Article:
The term, ARIA with attributes such as aria-labelledby and aria-hidden stands for Accessible Rich Internet Applications. These are the set of standards and guidelines that makes web applications more accessible to people with disabilities. This is used in the interactive content in an HTML document such as error messages, progress bars, progressive hints, etc.
There are multiple ARIA attributes which are as follows
aria-hidden: The ARIA attribute aria-hidden is used to indicate assistive technologies like screen-readers which dictates the content on the document to people with disabilities that the content with this attribute can actually be skipped. The screen-reader will skip the element content without dictating them.
What type of content should have an aria-hidden attribute?
Content that does not hold significant meaning can be skipped. Examples of such content includes the following.
- Purely presentational content
- Placeholder Content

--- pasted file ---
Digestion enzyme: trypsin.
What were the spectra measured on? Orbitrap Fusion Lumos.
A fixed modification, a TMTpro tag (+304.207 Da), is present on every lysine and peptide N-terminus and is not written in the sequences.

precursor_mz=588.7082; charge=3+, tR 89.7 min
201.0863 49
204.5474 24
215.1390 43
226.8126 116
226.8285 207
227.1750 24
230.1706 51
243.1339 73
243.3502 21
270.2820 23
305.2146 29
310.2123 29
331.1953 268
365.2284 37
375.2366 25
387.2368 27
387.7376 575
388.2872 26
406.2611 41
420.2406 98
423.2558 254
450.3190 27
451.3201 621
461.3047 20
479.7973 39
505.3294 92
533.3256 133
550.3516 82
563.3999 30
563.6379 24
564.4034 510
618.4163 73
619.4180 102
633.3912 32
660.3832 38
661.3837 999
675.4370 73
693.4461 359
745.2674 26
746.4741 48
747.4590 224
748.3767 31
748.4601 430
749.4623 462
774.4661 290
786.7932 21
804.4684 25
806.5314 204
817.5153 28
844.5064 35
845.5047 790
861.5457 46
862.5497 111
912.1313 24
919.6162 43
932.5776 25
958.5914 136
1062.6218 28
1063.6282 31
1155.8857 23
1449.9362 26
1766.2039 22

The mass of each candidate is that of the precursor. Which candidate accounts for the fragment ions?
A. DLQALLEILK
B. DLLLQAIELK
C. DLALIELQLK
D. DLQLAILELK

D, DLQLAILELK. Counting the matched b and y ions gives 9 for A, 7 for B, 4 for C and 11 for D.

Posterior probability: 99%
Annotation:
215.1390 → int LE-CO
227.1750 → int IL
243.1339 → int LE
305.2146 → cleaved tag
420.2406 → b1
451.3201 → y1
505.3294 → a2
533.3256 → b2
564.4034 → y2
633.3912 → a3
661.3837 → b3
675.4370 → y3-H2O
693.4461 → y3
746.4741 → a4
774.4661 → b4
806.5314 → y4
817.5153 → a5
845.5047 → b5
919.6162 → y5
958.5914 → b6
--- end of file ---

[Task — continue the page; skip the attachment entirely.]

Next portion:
- Content that are specific to browser based-user enviroment
Difference between aria-hidden and HTML’s native hidden attributes:
- HTML hidden attribute: This is used to indicate that the content should not be rendered by the web browser.
- aria-hidden attribute: This is used to indicate that the assisting technologies like screen-readers can skip the content with this attribute.
The “p” element contents are non-interactive content, so these are hidden from the screen readers.
Key things to know about aria-hidden are as follows.
- aria-hidden cannot be used by focussable elements.
- aria-hidden will mark all of its child elements hidden. It is not possible to set a child element with
aria-hidden=”false” and make it visible.
aria-labelledby: The aria-labelledby attribute is used to relate labels and the element containing labeling text. The value for the aria-labelledby is usually the ID of an element containing the labeling text. It can have more than one element id in its value part.
This is very similar to an input element containing a for attribute to link labels.
When to use HTML specification attribute and ARIA attribute?
ARIA specifications are for contents that are intended for people with disabilities as well. It might be meaningful to use HTML specification attribute in some cases and ARIA specification in some cases and this has to be dealt with respect to the target audience.